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Optimizing Vitality in Aging Veterans: The Power of Muscle Building and Maintenance

The Critical Role of Muscle in a Veteran’s Health Journey

For veterans, especially those who served as tactical athletes in the military or emergency services, maintaining a strong and healthy physique was an essential part of their service. However, as these professionals transition to civilian life and age, maintaining muscle mass can become more challenging. This shift in lifestyle and physical capability can significantly impact their health and quality of life.

Combatting Obesity and Metabolic Diseases

During active service, physical fitness was a necessary component of their routine. With regular high-intensity training, the body efficiently burned energy, which helped manage weight. However, a slower metabolism and less intense activity in later life can increase the risk of obesity. More muscle mass means a higher metabolic rate, even at rest. This advantage can help veterans combat obesity, which often leads to metabolic diseases like diabetes. Additionally, the impact of resistance exercise in improving insulin sensitivity can further assist in managing or preventing these conditions.

Counteracting Sarcopenia

Sarcopenia, the natural loss of muscle tissue with age, can lead to reduced strength and mobility. For someone who has experienced the high physical demands of tactical operations, this can be a challenging change. Strength training can counter this decline, promoting the production of muscle proteins and slowing muscle loss.

A Line of Defense Against Cancer

Greater muscle mass and regular strength training also provide a line of defense against cancer. Studies have shown that maintaining a higher muscle-to-fat ratio and engaging in resistance exercise can reduce the risk of several types of cancer.

Mental Strength and Sharpness: Psychological and Cognitive Benefits

Maintaining physical strength is not the only benefit veterans can derive from regular strength training. It can also significantly improve mental health and cognitive function. Strength training can help combat depression and anxiety, common mental health challenges veterans may face. It also boosts self-esteem, a crucial factor in overall wellbeing and successful aging.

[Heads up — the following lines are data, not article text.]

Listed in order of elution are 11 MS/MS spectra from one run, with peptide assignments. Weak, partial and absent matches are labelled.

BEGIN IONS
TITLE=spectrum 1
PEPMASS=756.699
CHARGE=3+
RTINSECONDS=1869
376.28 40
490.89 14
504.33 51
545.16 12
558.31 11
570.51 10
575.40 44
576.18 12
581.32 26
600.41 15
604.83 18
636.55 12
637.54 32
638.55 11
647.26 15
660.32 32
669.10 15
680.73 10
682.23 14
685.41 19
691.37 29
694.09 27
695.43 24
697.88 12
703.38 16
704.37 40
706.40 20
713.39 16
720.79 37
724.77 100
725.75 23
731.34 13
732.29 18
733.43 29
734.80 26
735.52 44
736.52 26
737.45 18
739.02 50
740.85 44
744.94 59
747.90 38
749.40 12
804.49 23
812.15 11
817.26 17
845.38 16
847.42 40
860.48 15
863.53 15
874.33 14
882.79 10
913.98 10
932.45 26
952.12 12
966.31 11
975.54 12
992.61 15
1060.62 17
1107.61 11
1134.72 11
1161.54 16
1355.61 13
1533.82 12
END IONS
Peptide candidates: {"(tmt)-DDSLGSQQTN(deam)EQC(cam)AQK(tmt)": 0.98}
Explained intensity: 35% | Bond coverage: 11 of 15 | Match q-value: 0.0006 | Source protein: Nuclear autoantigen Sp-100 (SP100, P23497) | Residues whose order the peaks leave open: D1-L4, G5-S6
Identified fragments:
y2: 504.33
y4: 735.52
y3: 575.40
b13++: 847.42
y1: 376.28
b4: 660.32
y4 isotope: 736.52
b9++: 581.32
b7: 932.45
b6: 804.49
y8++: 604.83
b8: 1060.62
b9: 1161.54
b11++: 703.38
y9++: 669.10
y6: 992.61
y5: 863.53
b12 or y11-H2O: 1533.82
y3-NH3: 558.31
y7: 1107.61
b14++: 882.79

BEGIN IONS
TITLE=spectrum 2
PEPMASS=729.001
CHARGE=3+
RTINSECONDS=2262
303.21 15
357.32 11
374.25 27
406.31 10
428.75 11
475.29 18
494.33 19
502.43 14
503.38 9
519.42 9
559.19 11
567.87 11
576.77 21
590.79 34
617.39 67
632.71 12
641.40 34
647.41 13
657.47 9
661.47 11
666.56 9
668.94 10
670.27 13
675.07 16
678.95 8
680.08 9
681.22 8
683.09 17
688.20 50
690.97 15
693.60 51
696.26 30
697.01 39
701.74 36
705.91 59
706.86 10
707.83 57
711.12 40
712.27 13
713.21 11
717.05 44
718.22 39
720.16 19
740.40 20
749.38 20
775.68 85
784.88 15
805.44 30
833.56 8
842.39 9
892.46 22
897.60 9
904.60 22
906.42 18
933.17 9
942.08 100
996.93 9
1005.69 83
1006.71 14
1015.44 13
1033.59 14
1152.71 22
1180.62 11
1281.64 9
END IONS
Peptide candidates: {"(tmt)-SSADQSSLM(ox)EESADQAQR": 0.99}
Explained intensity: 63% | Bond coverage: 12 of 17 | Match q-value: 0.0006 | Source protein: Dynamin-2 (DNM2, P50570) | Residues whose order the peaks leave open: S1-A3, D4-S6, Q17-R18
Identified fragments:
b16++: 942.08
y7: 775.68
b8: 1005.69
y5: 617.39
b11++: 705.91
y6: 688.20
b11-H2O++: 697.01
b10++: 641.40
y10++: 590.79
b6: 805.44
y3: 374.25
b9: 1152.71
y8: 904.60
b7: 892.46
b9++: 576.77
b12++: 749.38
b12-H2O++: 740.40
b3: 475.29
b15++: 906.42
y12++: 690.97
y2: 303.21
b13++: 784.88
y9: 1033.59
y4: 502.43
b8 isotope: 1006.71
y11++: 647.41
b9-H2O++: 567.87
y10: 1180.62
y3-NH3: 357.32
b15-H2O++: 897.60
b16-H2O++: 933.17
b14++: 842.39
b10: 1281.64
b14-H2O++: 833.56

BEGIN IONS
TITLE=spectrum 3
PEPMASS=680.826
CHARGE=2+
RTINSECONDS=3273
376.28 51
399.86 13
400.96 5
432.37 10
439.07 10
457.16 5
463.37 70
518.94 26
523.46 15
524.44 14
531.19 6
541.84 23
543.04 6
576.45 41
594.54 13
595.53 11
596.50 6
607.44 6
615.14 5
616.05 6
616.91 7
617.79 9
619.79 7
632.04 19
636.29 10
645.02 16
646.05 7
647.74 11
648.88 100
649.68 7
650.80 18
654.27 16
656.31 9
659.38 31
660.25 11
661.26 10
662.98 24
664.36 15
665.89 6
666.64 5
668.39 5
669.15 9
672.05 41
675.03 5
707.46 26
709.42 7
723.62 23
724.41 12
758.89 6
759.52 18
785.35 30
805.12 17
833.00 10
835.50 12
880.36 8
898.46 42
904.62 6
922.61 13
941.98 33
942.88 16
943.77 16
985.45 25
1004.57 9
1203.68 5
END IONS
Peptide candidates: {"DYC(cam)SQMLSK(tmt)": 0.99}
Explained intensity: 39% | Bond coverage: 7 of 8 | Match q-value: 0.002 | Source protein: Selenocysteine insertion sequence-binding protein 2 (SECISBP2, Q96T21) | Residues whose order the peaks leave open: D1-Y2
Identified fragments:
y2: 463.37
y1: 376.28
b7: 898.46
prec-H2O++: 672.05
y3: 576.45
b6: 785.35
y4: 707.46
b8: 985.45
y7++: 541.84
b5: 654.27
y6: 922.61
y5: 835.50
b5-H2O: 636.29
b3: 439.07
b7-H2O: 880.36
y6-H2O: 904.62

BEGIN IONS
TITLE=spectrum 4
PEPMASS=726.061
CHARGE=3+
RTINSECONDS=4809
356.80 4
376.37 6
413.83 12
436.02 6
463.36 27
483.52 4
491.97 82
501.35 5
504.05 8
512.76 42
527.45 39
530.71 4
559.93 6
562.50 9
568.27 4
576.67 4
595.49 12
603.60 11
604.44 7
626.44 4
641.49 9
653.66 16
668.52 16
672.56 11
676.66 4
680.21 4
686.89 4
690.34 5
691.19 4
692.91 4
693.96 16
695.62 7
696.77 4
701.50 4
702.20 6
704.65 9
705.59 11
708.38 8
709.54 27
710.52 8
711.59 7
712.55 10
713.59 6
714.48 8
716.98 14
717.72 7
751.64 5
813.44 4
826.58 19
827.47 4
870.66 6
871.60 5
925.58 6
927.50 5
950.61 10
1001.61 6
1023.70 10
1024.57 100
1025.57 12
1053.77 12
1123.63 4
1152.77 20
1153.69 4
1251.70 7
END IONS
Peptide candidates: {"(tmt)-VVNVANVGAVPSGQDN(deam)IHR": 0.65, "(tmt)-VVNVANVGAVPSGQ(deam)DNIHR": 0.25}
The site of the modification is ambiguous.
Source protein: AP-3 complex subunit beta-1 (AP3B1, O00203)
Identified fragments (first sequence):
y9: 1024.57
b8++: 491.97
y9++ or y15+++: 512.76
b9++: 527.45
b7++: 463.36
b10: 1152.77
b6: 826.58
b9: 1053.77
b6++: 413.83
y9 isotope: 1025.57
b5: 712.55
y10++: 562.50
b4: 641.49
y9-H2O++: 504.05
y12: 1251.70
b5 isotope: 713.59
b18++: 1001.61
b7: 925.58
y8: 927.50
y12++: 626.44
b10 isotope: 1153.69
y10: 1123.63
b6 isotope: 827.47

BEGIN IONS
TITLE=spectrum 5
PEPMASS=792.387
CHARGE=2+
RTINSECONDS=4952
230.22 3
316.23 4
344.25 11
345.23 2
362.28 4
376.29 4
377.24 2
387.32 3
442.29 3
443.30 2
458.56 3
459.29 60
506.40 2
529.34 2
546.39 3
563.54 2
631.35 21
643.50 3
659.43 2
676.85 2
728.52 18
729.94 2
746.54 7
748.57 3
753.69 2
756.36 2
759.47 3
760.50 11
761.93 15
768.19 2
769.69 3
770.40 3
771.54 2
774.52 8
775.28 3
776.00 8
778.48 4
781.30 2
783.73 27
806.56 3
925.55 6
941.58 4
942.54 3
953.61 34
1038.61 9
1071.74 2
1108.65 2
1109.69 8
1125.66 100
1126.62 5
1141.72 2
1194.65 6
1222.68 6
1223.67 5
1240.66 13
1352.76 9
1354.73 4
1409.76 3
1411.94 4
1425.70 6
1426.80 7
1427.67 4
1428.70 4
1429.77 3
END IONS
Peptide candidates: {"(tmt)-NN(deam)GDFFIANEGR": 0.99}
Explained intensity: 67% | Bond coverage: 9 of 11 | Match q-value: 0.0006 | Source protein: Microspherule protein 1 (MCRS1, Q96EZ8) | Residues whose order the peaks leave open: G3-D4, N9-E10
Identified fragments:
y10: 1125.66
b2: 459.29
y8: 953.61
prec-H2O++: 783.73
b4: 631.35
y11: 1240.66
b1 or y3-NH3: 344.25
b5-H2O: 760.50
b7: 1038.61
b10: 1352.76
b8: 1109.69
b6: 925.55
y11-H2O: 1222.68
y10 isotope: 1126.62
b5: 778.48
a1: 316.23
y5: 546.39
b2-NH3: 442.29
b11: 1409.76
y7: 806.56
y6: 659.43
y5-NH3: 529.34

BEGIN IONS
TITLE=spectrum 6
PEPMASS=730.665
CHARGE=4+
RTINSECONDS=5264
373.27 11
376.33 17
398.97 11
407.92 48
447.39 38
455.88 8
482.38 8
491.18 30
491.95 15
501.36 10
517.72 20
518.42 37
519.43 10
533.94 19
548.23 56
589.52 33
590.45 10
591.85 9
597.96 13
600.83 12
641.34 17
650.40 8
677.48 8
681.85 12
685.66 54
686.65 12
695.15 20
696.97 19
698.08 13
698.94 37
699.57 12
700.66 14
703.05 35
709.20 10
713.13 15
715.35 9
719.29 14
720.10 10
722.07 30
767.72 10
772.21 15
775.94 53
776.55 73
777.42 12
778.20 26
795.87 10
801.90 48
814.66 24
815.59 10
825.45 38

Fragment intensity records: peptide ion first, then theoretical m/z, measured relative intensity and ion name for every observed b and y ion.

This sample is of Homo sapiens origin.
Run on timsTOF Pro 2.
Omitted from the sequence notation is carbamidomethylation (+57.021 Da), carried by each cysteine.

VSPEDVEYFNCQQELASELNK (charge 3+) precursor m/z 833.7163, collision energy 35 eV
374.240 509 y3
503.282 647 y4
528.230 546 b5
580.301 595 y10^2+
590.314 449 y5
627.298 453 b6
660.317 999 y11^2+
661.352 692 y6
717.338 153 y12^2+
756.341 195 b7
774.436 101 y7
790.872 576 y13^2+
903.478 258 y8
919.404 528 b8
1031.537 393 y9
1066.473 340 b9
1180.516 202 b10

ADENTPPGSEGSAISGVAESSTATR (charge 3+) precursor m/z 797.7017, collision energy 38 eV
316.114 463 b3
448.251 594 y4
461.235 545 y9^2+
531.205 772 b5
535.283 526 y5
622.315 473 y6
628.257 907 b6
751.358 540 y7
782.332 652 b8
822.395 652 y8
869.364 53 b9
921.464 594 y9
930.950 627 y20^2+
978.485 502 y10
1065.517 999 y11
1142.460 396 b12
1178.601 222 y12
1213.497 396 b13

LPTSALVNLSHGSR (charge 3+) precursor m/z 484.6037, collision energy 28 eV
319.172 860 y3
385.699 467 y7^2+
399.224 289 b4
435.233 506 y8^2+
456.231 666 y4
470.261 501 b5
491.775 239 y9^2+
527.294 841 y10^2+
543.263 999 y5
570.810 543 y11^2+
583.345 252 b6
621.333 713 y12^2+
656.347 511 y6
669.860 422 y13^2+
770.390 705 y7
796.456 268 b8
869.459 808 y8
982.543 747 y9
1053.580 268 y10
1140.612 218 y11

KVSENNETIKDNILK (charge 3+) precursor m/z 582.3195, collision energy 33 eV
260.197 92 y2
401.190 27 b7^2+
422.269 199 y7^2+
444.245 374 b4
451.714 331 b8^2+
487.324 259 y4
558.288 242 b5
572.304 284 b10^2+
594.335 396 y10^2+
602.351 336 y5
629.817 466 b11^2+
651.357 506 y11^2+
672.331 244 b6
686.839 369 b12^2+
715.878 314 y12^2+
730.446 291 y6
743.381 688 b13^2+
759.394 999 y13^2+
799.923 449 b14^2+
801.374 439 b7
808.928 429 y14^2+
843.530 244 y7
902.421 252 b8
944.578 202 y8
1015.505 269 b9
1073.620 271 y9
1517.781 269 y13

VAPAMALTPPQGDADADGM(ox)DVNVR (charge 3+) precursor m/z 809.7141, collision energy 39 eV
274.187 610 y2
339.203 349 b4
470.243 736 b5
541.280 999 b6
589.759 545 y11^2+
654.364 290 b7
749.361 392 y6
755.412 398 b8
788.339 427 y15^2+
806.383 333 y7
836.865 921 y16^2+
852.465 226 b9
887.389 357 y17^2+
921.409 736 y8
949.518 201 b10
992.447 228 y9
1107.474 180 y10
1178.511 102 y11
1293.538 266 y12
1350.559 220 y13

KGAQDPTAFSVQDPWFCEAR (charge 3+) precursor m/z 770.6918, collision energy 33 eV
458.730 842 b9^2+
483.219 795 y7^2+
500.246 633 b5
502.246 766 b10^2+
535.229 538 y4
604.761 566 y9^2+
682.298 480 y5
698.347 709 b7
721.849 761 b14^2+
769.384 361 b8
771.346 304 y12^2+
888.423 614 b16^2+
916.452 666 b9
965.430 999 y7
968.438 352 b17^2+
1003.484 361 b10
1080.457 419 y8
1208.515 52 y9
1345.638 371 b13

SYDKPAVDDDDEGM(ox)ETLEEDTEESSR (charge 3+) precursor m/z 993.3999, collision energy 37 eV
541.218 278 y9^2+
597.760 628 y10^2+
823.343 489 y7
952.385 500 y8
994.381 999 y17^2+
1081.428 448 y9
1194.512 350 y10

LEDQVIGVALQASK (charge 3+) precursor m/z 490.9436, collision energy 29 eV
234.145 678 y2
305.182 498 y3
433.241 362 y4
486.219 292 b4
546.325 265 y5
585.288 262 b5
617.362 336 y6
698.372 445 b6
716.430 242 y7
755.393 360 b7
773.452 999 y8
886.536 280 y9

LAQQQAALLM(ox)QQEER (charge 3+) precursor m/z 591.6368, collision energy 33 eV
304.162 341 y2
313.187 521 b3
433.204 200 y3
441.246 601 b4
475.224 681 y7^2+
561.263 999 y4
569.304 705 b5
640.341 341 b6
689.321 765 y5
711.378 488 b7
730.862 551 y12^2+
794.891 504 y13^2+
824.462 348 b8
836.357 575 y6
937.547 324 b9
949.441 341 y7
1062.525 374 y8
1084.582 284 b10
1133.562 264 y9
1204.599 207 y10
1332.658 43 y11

Furthermore, regular physical activity, particularly strength training, has been shown to enhance cognitive function, reducing the risk of cognitive decline. The focus, discipline, and coordination required in strength training exercises, such as deadlifting or bench pressing, stimulate brain activity and can enhance mental sharpness.

Unpacking the Molecular Mechanisms

From a molecular perspective, the process of muscle building triggered by strength training activates various biological pathways. These mechanisms stimulate the production of muscle proteins, promoting growth and countering muscle breakdown. In addition, strength training supports neuronal health by triggering the release of brain-derived neurotrophic factor (BDNF), which fosters the growth of new neurons.

Practical Steps: Strength Training for Aging Veterans

Incorporating strength training into a regular routine is a practical step towards maintaining muscle mass. Exercises like deadlifts and leg presses work multiple muscle groups at once, improving overall strength and balance. They can replicate the rigorous training that veterans experienced during their service, providing not just physical but psychological benefits.

Beyond the gym, other physical activities like rucking or joining a veteran sports team can add variety to fitness routines and provide additional cognitive and psychological benefits. Such activities also offer opportunities for camaraderie and support, important for overall wellbeing and successful transition to civilian life.